President Obama dropped his fiscal 2015 budget proposal on Congress March 4 to a chorus of yawns and indifference. The budget featured numerous massive new spending proposals — almost none of which are likely to become law — along with proposals for tax increases on “the rich” and fiscally unsustainable deficits through the rest of his presidential tenure.
Even establishment press organs received the budget proposals with a reaction along a spectrum from yawns to cynicism about its deployment as an election-year wedge. Zeke J. Miller of Time magazine noted that Obama's budget was “designed to showcase the party’s focus on the middle class, while portraying GOP opponents as defenders of the wealthy.”
Obama's ability to force legislation through Congress ended with the Tea Party revolution of 2010 and Republican control of the U.S. House of Representatives. But spending will continue to increase under the current budgeting process. Two-thirds of the federal budget is on fiscal auto-pilot as so-called “mandatory spending,” which includes Social Security, Medicare, most of ObamaCare, and most other welfare state entitlements.
The political odds of getting an agreement for cuts to pass the Democratic-controlled Senate, or increases to pass the Republican-controlled House of Representatives, is virtually zero.
Obama's budget message noted that “average wages have barely budged. Inequality has deepened. Upward mobility remains stalled. Even in the midst of recovery, too many Americans are working more than ever just to get by — let alone get ahead. And too many still are not working at all. Our job is to reverse these trends.”
But by his own yardstick, Obama's presidency has become one of diminished expectations. When compared with his first budget proposal in May 2009 (for fiscal 2010), Obama's 2015 budget proposal reflects lower expectations of economic growth. Obama's budget also has gradually trimmed the pie-eyed projections of economic growth in his early budgets, when he predicted three straight years of more than four percent real GDP growth. But economic growth never measured up to the predictions. Real GDP growth averaged just 2.25 percent during the past four years, and never exceeded three percent (though Obama had predicted it would exceed three percent in each of the four years). The fiscal 2015 budget projects three percent or greater real GDP growth for every fiscal year 2014-17.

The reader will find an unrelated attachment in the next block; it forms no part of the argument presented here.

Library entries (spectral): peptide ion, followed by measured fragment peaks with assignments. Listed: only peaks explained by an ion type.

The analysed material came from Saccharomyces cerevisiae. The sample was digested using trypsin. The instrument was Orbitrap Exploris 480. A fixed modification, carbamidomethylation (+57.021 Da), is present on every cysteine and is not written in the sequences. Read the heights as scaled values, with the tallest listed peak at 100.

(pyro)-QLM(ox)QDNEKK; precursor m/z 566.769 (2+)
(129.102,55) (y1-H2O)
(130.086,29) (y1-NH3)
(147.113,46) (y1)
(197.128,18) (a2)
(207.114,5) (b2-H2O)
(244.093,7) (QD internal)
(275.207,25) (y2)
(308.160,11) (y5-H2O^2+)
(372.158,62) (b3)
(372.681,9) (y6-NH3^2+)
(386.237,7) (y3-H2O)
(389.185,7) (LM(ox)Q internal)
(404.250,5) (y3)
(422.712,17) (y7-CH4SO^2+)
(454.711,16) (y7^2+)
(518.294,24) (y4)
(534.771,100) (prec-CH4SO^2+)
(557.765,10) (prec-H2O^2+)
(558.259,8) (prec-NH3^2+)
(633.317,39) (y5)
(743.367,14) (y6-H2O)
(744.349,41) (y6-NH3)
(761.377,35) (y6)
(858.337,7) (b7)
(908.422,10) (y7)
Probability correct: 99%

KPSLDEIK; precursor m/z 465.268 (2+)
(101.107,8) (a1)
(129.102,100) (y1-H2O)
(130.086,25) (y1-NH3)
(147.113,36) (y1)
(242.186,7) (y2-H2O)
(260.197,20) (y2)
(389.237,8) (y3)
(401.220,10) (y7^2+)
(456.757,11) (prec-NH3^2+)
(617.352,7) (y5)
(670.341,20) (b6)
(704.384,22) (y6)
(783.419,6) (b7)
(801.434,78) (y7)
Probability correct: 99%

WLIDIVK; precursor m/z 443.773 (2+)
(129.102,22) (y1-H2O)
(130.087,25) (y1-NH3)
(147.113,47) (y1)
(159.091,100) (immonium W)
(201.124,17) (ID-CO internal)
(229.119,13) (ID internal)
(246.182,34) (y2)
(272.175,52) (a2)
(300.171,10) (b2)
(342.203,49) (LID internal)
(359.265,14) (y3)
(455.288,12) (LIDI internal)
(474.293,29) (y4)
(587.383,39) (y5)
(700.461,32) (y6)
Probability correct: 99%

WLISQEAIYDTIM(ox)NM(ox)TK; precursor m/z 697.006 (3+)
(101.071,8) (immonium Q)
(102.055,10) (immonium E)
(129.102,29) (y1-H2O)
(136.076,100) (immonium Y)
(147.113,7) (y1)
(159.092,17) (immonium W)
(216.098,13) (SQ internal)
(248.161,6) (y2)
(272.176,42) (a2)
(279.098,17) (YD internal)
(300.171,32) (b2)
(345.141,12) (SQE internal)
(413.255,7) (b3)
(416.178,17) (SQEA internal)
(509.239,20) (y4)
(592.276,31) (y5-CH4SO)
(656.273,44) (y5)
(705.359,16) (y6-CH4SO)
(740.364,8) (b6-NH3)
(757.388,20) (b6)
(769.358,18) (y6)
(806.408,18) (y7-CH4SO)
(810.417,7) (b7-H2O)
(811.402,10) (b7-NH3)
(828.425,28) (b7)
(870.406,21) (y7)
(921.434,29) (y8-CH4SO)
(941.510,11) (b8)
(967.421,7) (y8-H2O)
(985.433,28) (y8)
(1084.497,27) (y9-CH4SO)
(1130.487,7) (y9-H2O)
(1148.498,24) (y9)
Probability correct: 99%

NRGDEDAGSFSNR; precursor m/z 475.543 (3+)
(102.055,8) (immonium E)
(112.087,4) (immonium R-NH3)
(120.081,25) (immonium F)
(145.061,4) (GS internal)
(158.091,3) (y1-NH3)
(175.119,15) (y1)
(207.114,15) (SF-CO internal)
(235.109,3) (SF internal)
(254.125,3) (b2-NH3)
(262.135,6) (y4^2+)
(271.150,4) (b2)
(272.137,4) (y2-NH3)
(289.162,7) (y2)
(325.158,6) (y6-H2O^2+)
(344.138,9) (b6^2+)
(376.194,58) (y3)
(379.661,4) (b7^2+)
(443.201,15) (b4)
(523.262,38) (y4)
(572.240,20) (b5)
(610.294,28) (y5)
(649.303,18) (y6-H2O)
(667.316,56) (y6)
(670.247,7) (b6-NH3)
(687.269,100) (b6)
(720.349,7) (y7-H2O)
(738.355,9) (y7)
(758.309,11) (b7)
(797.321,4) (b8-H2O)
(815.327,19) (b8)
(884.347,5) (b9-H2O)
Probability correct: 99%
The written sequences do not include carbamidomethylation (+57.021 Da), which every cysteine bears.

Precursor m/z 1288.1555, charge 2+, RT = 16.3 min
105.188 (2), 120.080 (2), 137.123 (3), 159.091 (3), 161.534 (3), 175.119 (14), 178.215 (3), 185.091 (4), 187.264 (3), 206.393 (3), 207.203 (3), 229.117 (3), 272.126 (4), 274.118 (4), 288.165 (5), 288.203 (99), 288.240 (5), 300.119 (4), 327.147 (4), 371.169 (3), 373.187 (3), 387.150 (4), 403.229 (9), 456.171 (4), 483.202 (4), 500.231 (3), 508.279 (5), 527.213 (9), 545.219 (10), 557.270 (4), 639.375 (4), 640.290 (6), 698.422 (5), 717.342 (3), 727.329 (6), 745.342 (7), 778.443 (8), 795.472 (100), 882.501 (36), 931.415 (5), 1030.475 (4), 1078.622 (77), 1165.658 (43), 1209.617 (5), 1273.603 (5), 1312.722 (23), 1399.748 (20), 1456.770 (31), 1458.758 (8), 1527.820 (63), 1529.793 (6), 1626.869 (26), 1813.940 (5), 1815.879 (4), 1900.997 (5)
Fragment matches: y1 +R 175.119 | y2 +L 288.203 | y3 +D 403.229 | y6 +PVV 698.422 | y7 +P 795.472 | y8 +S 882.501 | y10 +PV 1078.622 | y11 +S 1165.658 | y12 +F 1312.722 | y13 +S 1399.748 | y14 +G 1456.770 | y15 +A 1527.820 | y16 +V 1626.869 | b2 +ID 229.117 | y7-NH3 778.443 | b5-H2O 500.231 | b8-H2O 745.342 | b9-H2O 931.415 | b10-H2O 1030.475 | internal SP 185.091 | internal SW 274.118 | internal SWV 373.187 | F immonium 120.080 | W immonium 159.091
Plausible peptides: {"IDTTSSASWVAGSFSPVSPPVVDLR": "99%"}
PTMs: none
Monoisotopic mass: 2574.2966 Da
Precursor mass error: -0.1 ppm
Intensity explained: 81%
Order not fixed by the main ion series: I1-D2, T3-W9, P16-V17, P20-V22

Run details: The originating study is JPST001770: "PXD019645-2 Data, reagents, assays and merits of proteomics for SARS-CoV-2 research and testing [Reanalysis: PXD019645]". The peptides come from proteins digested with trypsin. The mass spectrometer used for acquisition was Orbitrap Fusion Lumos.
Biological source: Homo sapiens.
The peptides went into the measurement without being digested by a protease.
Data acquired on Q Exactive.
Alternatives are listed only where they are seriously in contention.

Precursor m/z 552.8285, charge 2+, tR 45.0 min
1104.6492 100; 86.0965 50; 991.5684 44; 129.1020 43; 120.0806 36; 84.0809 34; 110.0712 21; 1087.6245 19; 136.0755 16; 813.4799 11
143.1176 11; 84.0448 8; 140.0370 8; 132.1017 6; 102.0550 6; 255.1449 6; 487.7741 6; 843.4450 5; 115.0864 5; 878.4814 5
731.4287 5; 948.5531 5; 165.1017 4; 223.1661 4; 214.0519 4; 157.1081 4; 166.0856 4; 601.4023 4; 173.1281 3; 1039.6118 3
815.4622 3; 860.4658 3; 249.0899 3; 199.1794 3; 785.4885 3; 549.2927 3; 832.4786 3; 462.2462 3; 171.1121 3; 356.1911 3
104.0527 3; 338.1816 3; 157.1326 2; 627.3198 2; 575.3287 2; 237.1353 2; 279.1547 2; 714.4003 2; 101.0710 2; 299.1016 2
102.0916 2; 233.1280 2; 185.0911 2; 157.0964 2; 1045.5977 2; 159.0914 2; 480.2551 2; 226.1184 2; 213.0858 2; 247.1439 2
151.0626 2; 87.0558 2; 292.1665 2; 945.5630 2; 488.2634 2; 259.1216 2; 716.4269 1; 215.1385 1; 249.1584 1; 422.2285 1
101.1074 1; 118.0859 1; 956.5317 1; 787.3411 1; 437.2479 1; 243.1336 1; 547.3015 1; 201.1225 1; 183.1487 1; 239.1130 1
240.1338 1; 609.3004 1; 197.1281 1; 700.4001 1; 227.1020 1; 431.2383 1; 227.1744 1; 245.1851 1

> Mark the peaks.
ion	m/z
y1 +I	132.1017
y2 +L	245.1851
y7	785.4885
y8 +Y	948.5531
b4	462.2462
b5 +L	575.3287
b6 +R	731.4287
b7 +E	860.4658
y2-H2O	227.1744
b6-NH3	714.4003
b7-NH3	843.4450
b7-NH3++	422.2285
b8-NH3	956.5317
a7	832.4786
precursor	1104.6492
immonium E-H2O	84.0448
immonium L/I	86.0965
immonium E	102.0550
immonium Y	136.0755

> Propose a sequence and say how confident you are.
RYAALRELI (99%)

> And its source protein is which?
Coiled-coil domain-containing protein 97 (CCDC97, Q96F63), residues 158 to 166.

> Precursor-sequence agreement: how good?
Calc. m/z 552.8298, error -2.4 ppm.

Even these diminished economic expectations may still be wildly optimistic. The U.S. economy hasn't had more than two consecutive years of more than three percent real GDP growth since the late 1990s, a time when national savings rates were much higher and national debt was much lower. High national savings and low national government debt are the two most important components of strong national economic growth.
Though Obama continues to propose new spending programs and increased government, his budget also reflects the unwillingness of Congress to fund his pet spending projects. Total federal spending levels proposed for fiscal 2015 — though an obscenely large increase of 6.8 percent over 2014 — nevertheless represents about $400 billion less in spending increases than Obama wanted back in 2009. And the deficit would be about $250 billion lower than the $800 billion deficit he projected he'd ask Congress to pass five years ago for fiscal 2015.
President Obama proposed the following new spending programs in his budget message to Congress:
My Administration has already launched four hubs for high-tech manufacturing, where we have connected businesses to research universities that can help America lead the world in advanced technologies. The Budget expands on these efforts by providing funding for five additional institutes, and, through the Opportunity, Growth, and Security Initiative, supports the goal I announced last summer of creating a national network of 45 of these manufacturing innovation institutes over the next 10 years.
• “create jobs rebuilding our roads and bridges and unclogging our commutes and transporting goods made in America”;
• “promotes clean energy with investments in technologies like solar”; and
• “new efforts to drive greater performance and innovation in workforce training, including on-the-job training, apprenticeships, and other steps to equip workers with skills that match the needs of employers.”
Obama also promoted the idea of the federal government providing “education” to children as young as infants, telling reporters at a March 4 press conference at the Washington, D.C., Powell Elementary School:
We know, and this is part of the reason we are here today, that education has to start at the earliest possible ages. So this budget expands access to the kind of high quality pre-school and other learning programs to give all of our children the same kinds of opportunities that those wonderful children that we just saw here today are getting right here at Powell.
Of course, if federal officials assume the future success of America's children depends upon a monetary gravy train from Washington, then the next generation of Americans is already doomed to ignorance and poverty. Obama's early childhood spending program “will invest in new partnerships with States and communities across the country to expand access to high-quality early education, and I am again calling on the Congress to make high-quality preschool available to every four-year-old child. The Budget also includes funding to provide access to high-quality infant and toddler care for more than 100,000 children, and supports the extension and expansion of voluntary home visiting programs.”